National Writing Project

NWP Speaks: 30 Years of Writing Project Voices

By: Pen Campbell, Janis Cramer, Alisa Daniel, John Dorroh, Beth Hammett, Dan Holt, Tina Humphrey, Jane Juska, Richard Louth, Kathleen O'Shaughnessy, Bob Pressnall, Eileen Simmons, Kathy Woods
Publication: The Voice, Vol. 9, No. 2
Date: 2004

Summary: In this five-part series celebrating NWP's 30 th anniversary, writing project teachers and site leaders share personal accounts of their writing project experiences. In this third installment, writers consider how the writing project has helped them become writers.


This year, the National Writing Project is celebrating its 30th anniversary. As part of the celebration, The Voice has tapped into the collective memory of the organization, asking folks who have been connected with the writing project in various and intimate ways to recount their experiences with the project. In this, the third of five parts to this feature, writers consider this question: How has the National Writing Project helped me become a writer?"

Into the Briar Patch
by Pen Campbell

I was 6 when I learned to read and write, and 45 when I grew up as a reader and a writer. I'd been a reader for a long time—a voracious, as-soon-as-I'm-done-with-this-page kind of reader. And I'd dreamed about being a writer for almost as long. I'd even worked at it some over the years, but something had always held me back. Without fully realizing it, all those years, I had believed in a myth that shackled me as a reader and as a writer—the myth of the right answer.

As a kid in class, listening to teachers analyze, scrutinize, and criticize literature, I was often left in the literary dust, in awe of their easy command of the text and its hidden essence—the right answers. If I couldn't even pick out the symbols in The Great Gatsby, how could I ever expect to write anything and figure out how to put all that stuff into it? Add to that the underlying belief of the day that good writers were born, not made, and in my mind, writing became the great undoable.

When I was 45, ready to resume my interrupted teaching career, I stumbled into a class taught by Third Coast Writing Project Director Ellen Brinkley: "Teaching Writing in the Secondary School." I felt like Brer Rabbit landing in the Briar Patch. The more I learned about the writing process, the more research I read, and the more I sorted my thoughts about writing onto the page, the more I began to chip my way out of that shell of the "right answer." I saw things differently. I began to read as a writer. It was like slipping on a pair of particularly focused glasses. I began to understand and believe in craft, in my ability to use it and to teach it.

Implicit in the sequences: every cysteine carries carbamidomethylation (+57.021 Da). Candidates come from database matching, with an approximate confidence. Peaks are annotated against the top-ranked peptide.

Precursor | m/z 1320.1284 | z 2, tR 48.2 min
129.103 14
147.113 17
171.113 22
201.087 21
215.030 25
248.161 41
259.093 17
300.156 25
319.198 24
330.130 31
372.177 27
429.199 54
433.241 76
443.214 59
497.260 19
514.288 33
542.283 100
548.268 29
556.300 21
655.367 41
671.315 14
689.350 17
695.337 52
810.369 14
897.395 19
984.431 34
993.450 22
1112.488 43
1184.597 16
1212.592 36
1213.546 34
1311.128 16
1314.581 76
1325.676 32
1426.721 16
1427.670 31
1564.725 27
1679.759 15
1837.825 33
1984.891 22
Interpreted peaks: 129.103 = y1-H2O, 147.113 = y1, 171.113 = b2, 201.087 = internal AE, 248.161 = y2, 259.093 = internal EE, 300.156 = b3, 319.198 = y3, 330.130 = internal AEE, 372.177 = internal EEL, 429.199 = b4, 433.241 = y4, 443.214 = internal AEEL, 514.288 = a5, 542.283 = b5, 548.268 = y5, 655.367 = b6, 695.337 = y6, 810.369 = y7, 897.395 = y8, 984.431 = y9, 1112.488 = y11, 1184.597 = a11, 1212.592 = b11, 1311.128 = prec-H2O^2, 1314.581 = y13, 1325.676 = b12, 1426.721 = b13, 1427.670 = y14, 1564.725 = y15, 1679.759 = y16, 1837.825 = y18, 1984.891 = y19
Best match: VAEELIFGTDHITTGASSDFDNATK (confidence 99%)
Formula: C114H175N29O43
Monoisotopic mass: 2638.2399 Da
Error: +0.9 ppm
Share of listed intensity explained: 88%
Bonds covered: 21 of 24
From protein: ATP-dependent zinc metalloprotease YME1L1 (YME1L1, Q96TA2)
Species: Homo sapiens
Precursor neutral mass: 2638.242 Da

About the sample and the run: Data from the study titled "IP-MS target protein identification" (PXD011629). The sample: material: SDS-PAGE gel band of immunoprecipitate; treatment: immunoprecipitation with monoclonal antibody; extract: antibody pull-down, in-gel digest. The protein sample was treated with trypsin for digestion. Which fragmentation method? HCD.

That summer, I took part in the Third Coast Writing Project Summer Institute. All around me were other people passionate about the things I was passionate about—teaching, reading, writing—especially writing. This was the Briar Patch for sure, and it was good to be home.

About the Author Pen Campbell is a teacher-consultant with the Third Coast Writing Project, Michigan.


Keep Writing
by Janis Cramer

I guess I knew I was a writer when, in the third grade, the dialogue bubbles I was creating for the cartoons I was drawing (instead of doing my class work) began to take up more space than the drawings themselves. By junior high I was writing love stories. One of my friends betrayed me, loaning one of my "books" to my eighth grade English teacher, who kept me after class one day. "You are a writer," she told me. "Keep it up."

In 1974, the Bay Area Writing Project, California, held the first-ever invitational summer institute. Here (right to left) William Brandt, who was one of the site's original co-directors, Folasde Oladele (Beverly Johnson), and James Pierce are in deep discussion.

Becoming a teacher, though, I did not keep it up. All the time I should have been writing I spent reading my students' writing. Going through the Oklahoma Writing Project Summer Institute in 1987 reminded me of how much I loved to write, and I began writing again for myself, for my peers, and also for my students.

For the first time, I became part of a community of writers. In 2002, the Oklahoma Writing Project joined with the Oklahoma State University Writing Project to host a professional writing retreat for our teacher-consultants. Art Peterson, a National Writing Project editor, joined 22 of us in the historical town of Guthrie, and we settled into some serious professional writing. We had a goal. We were there to create Write Angles III, a collection of articles about classroom practice to be published by the Oklahoma State Department of Education. But that wasn't the end of it. Several of our articles were published. Two of mine, in fact, were published in the NWP's publications The Quarterly and The Voice.

That success inspired me to apply for the NWP Professional Writing Retreat in 2002. What a joy it was to be able to sit in writing groups with other teachers like myself, sharing our words and our ideas, working face to face with NWP editors.